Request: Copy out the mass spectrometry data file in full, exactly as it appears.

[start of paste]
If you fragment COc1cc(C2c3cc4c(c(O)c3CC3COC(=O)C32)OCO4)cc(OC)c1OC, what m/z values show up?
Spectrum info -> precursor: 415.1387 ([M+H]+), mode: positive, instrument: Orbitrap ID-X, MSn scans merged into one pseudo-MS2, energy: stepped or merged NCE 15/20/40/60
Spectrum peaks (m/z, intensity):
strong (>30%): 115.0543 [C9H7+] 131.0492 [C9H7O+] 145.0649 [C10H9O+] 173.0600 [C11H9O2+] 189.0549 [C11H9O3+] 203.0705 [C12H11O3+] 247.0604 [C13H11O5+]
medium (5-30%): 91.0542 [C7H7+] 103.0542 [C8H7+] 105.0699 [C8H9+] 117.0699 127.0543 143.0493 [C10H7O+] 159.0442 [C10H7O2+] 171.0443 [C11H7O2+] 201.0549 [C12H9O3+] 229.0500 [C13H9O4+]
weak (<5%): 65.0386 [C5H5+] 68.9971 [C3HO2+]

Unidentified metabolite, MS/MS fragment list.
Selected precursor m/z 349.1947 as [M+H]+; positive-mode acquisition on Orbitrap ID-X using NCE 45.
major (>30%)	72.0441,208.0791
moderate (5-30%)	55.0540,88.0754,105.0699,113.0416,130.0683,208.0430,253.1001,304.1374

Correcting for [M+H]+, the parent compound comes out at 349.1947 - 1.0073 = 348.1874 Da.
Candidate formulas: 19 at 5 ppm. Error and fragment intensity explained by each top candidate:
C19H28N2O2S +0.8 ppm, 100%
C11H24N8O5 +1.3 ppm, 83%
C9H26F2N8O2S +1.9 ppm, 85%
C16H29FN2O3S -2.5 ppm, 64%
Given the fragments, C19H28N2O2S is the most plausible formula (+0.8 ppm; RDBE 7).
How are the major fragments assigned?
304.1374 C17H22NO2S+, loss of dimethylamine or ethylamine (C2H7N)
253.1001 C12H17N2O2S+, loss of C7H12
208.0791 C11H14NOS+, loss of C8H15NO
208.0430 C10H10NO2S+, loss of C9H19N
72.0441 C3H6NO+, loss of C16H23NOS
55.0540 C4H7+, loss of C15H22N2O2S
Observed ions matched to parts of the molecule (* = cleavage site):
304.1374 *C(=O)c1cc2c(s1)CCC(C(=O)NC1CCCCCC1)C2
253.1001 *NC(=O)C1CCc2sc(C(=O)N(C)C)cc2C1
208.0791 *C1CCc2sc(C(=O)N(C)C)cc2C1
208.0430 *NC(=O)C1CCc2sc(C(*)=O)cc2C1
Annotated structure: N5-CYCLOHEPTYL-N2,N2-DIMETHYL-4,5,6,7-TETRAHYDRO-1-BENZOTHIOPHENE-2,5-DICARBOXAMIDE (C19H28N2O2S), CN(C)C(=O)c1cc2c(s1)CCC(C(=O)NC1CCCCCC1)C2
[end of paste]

If you fragment COc1cc(C2c3cc4c(c(O)c3CC3COC(=O)C32)OCO4)cc(OC)c1OC, what m/z values show up?
Spectrum info -> precursor: 415.1387 ([M+H]+), mode: positive, instrument: Orbitrap ID-X, MSn scans merged into one pseudo-MS2, energy: stepped or merged NCE 15/20/40/60
Spectrum peaks (m/z, intensity):
strong (>30%): 115.0543 [C9H7+] 131.0492 [C9H7O+] 145.0649 [C10H9O+] 173.0600 [C11H9O2+] 189.0549 [C11H9O3+] 203.0705 [C12H11O3+] 247.0604 [C13H11O5+]
medium (5-30%): 91.0542 [C7H7+] 103.0542 [C8H7+] 105.0699 [C8H9+] 117.0699 127.0543 143.0493 [C10H7O+] 159.0442 [C10H7O2+] 171.0443 [C11H7O2+] 201.0549 [C12H9O3+] 229.0500 [C13H9O4+]
weak (<5%): 65.0386 [C5H5+] 68.9971 [C3HO2+]

Unidentified metabolite, MS/MS fragment list.
Selected precursor m/z 349.1947 as [M+H]+; positive-mode acquisition on Orbitrap ID-X using NCE 45.
major (>30%)	72.0441,208.0791
moderate (5-30%)	55.0540,88.0754,105.0699,113.0416,130.0683,208.0430,253.1001,304.1374

Correcting for [M+H]+, the parent compound comes out at 349.1947 - 1.0073 = 348.1874 Da.
Candidate formulas: 19 at 5 ppm. Error and fragment intensity explained by each top candidate:
C19H28N2O2S +0.8 ppm, 100%
C11H24N8O5 +1.3 ppm, 83%
C9H26F2N8O2S +1.9 ppm, 85%
C16H29FN2O3S -2.5 ppm, 64%
Given the fragments, C19H28N2O2S is the most plausible formula (+0.8 ppm; RDBE 7).
How are the major fragments assigned?
304.1374 C17H22NO2S+, loss of dimethylamine or ethylamine (C2H7N)
253.1001 C12H17N2O2S+, loss of C7H12
208.0791 C11H14NOS+, loss of C8H15NO
208.0430 C10H10NO2S+, loss of C9H19N
72.0441 C3H6NO+, loss of C16H23NOS
55.0540 C4H7+, loss of C15H22N2O2S
Observed ions matched to parts of the molecule (* = cleavage site):
304.1374 *C(=O)c1cc2c(s1)CCC(C(=O)NC1CCCCCC1)C2
253.1001 *NC(=O)C1CCc2sc(C(=O)N(C)C)cc2C1
208.0791 *C1CCc2sc(C(=O)N(C)C)cc2C1
208.0430 *NC(=O)C1CCc2sc(C(*)=O)cc2C1
Annotated structure: N5-CYCLOHEPTYL-N2,N2-DIMETHYL-4,5,6,7-TETRAHYDRO-1-BENZOTHIOPHENE-2,5-DICARBOXAMIDE (C19H28N2O2S), CN(C)C(=O)c1cc2c(s1)CCC(C(=O)NC1CCCCCC1)C2